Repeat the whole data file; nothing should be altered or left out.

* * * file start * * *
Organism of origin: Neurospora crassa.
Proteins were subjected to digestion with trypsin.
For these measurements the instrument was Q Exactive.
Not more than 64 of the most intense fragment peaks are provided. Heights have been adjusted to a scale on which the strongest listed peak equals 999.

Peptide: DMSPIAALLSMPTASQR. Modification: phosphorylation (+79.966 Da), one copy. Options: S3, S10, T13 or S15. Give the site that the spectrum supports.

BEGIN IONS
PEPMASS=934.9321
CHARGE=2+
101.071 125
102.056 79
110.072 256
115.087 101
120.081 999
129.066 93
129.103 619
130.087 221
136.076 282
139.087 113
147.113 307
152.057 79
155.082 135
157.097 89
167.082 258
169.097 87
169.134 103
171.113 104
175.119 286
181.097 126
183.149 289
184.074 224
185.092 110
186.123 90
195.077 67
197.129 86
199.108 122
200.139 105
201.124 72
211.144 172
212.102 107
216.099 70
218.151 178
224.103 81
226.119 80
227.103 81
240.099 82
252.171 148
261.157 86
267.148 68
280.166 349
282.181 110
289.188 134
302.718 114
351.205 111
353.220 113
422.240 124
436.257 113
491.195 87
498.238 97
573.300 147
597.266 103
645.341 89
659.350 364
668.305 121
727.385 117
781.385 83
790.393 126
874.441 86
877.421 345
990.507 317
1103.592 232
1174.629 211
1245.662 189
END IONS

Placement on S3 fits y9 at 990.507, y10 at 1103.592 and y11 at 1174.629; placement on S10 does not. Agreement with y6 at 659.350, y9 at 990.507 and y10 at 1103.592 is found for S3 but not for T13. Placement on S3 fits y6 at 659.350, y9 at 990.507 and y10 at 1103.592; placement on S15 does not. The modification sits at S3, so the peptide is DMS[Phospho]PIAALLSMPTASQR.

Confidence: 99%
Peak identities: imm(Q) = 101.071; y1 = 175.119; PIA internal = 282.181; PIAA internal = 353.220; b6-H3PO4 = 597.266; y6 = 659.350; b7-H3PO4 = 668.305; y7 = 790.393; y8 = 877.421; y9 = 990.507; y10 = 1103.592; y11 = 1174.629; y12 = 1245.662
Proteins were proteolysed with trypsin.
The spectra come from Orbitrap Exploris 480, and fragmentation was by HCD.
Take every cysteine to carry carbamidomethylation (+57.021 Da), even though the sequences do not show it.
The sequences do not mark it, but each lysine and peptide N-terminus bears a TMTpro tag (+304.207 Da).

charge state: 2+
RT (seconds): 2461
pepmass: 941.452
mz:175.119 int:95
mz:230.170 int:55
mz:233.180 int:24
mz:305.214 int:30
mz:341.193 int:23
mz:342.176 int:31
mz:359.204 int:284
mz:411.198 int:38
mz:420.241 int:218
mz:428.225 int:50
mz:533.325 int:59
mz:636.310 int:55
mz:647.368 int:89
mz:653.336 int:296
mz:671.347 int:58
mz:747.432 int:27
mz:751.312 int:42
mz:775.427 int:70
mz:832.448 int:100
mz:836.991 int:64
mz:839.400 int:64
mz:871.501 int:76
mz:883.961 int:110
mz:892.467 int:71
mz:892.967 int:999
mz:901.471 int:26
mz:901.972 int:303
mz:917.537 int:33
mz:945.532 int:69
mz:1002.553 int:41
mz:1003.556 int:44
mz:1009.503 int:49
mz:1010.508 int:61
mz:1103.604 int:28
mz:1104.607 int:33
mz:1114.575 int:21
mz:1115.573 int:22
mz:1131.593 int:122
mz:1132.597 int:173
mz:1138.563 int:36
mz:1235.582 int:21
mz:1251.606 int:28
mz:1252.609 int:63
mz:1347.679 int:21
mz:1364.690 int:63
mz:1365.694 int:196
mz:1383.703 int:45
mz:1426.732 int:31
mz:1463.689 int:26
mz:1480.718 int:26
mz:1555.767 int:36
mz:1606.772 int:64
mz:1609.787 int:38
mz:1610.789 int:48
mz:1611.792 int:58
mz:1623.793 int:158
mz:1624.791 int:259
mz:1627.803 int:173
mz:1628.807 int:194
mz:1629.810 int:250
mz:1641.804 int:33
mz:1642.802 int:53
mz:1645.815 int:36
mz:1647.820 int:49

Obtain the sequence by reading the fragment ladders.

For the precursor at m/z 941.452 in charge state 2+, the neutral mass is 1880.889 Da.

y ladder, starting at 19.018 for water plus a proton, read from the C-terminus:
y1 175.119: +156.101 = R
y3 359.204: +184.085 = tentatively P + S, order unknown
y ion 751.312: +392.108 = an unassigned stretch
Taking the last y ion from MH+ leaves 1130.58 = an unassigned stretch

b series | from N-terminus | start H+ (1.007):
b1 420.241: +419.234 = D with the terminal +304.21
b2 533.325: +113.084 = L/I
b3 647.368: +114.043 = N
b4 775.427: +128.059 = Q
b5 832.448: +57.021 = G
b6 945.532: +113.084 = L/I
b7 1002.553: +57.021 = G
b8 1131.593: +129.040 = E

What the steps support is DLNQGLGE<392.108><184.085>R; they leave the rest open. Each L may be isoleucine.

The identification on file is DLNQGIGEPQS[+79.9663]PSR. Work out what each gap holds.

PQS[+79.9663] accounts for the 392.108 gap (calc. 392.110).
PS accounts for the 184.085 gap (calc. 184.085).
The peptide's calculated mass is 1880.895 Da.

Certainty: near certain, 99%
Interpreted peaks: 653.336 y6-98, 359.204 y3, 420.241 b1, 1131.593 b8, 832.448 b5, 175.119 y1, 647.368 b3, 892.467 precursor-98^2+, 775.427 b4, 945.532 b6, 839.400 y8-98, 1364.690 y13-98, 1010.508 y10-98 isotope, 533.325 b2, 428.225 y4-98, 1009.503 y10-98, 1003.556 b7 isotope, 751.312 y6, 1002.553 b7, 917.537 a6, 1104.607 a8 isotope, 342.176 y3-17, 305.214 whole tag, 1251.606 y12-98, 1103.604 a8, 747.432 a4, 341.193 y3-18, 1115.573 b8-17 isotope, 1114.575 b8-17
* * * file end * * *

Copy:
Organism of origin: Neurospora crassa.
Proteins were subjected to digestion with trypsin.
For these measurements the instrument was Q Exactive.
Not more than 64 of the most intense fragment peaks are provided. Heights have been adjusted to a scale on which the strongest listed peak equals 999.

Peptide: DMSPIAALLSMPTASQR. Modification: phosphorylation (+79.966 Da), one copy. Options: S3, S10, T13 or S15. Give the site that the spectrum supports.

BEGIN IONS
PEPMASS=934.9321
CHARGE=2+
101.071 125
102.056 79
110.072 256
115.087 101
120.081 999
129.066 93
129.103 619
130.087 221
136.076 282
139.087 113
147.113 307
152.057 79
155.082 135
157.097 89
167.082 258
169.097 87
169.134 103
171.113 104
175.119 286
181.097 126
183.149 289
184.074 224
185.092 110
186.123 90
195.077 67
197.129 86
199.108 122
200.139 105
201.124 72
211.144 172
212.102 107
216.099 70
218.151 178
224.103 81
226.119 80
227.103 81
240.099 82
252.171 148
261.157 86
267.148 68
280.166 349
282.181 110
289.188 134
302.718 114
351.205 111
353.220 113
422.240 124
436.257 113
491.195 87
498.238 97
573.300 147
597.266 103
645.341 89
659.350 364
668.305 121
727.385 117
781.385 83
790.393 126
874.441 86
877.421 345
990.507 317
1103.592 232
1174.629 211
1245.662 189
END IONS

Placement on S3 fits y9 at 990.507, y10 at 1103.592 and y11 at 1174.629; placement on S10 does not. Agreement with y6 at 659.350, y9 at 990.507 and y10 at 1103.592 is found for S3 but not for T13. Placement on S3 fits y6 at 659.350, y9 at 990.507 and y10 at 1103.592; placement on S15 does not. The modification sits at S3, so the peptide is DMS[Phospho]PIAALLSMPTASQR.

Confidence: 99%
Peak identities: imm(Q) = 101.071; y1 = 175.119; PIA internal = 282.181; PIAA internal = 353.220; b6-H3PO4 = 597.266; y6 = 659.350; b7-H3PO4 = 668.305; y7 = 790.393; y8 = 877.421; y9 = 990.507; y10 = 1103.592; y11 = 1174.629; y12 = 1245.662
Proteins were proteolysed with trypsin.
The spectra come from Orbitrap Exploris 480, and fragmentation was by HCD.
Take every cysteine to carry carbamidomethylation (+57.021 Da), even though the sequences do not show it.
The sequences do not mark it, but each lysine and peptide N-terminus bears a TMTpro tag (+304.207 Da).

charge state: 2+
RT (seconds): 2461
pepmass: 941.452
mz:175.119 int:95
mz:230.170 int:55
mz:233.180 int:24
mz:305.214 int:30
mz:341.193 int:23
mz:342.176 int:31
mz:359.204 int:284
mz:411.198 int:38
mz:420.241 int:218
mz:428.225 int:50
mz:533.325 int:59
mz:636.310 int:55
mz:647.368 int:89
mz:653.336 int:296
mz:671.347 int:58
mz:747.432 int:27
mz:751.312 int:42
mz:775.427 int:70
mz:832.448 int:100
mz:836.991 int:64
mz:839.400 int:64
mz:871.501 int:76
mz:883.961 int:110
mz:892.467 int:71
mz:892.967 int:999
mz:901.471 int:26
mz:901.972 int:303
mz:917.537 int:33
mz:945.532 int:69
mz:1002.553 int:41
mz:1003.556 int:44
mz:1009.503 int:49
mz:1010.508 int:61
mz:1103.604 int:28
mz:1104.607 int:33
mz:1114.575 int:21
mz:1115.573 int:22
mz:1131.593 int:122
mz:1132.597 int:173
mz:1138.563 int:36
mz:1235.582 int:21
mz:1251.606 int:28
mz:1252.609 int:63
mz:1347.679 int:21
mz:1364.690 int:63
mz:1365.694 int:196
mz:1383.703 int:45
mz:1426.732 int:31
mz:1463.689 int:26
mz:1480.718 int:26
mz:1555.767 int:36
mz:1606.772 int:64
mz:1609.787 int:38
mz:1610.789 int:48
mz:1611.792 int:58
mz:1623.793 int:158
mz:1624.791 int:259
mz:1627.803 int:173
mz:1628.807 int:194
mz:1629.810 int:250
mz:1641.804 int:33
mz:1642.802 int:53
mz:1645.815 int:36
mz:1647.820 int:49

Obtain the sequence by reading the fragment ladders.

For the precursor at m/z 941.452 in charge state 2+, the neutral mass is 1880.889 Da.

y ladder, starting at 19.018 for water plus a proton, read from the C-terminus:
y1 175.119: +156.101 = R
y3 359.204: +184.085 = tentatively P + S, order unknown
y ion 751.312: +392.108 = an unassigned stretch
Taking the last y ion from MH+ leaves 1130.58 = an unassigned stretch

b series | from N-terminus | start H+ (1.007):
b1 420.241: +419.234 = D with the terminal +304.21
b2 533.325: +113.084 = L/I
b3 647.368: +114.043 = N
b4 775.427: +128.059 = Q
b5 832.448: +57.021 = G
b6 945.532: +113.084 = L/I
b7 1002.553: +57.021 = G
b8 1131.593: +129.040 = E

What the steps support is DLNQGLGE<392.108><184.085>R; they leave the rest open. Each L may be isoleucine.

The identification on file is DLNQGIGEPQS[+79.9663]PSR. Work out what each gap holds.

PQS[+79.9663] accounts for the 392.108 gap (calc. 392.110).
PS accounts for the 184.085 gap (calc. 184.085).
The peptide's calculated mass is 1880.895 Da.

Certainty: near certain, 99%
Interpreted peaks: 653.336 y6-98, 359.204 y3, 420.241 b1, 1131.593 b8, 832.448 b5, 175.119 y1, 647.368 b3, 892.467 precursor-98^2+, 775.427 b4, 945.532 b6, 839.400 y8-98, 1364.690 y13-98, 1010.508 y10-98 isotope, 533.325 b2, 428.225 y4-98, 1009.503 y10-98, 1003.556 b7 isotope, 751.312 y6, 1002.553 b7, 917.537 a6, 1104.607 a8 isotope, 342.176 y3-17, 305.214 whole tag, 1251.606 y12-98, 1103.604 a8, 747.432 a4, 341.193 y3-18, 1115.573 b8-17 isotope, 1114.575 b8-17